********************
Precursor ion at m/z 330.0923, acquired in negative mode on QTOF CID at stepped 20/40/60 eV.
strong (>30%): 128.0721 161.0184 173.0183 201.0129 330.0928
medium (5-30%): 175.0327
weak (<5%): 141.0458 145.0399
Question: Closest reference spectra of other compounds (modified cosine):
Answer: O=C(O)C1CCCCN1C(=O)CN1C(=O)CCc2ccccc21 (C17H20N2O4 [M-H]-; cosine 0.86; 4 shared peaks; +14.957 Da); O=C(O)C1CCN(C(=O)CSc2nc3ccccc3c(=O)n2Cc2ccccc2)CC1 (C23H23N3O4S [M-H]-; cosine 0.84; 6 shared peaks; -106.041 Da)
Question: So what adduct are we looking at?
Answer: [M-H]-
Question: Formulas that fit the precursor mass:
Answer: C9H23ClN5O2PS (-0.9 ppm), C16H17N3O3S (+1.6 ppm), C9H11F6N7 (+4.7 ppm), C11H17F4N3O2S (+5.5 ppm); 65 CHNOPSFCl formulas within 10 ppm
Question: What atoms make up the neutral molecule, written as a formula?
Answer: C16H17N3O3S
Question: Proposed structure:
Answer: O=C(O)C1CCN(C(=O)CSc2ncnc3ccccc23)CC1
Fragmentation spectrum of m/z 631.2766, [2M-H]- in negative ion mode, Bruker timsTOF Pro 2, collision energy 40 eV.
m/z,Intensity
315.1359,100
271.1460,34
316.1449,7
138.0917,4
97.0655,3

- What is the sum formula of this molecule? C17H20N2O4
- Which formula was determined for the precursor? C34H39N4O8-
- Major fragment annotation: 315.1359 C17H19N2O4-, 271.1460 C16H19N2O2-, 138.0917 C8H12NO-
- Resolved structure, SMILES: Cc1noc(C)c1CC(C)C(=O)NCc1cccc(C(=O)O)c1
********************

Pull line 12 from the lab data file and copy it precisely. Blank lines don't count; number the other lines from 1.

Answer: C16H17N3O3S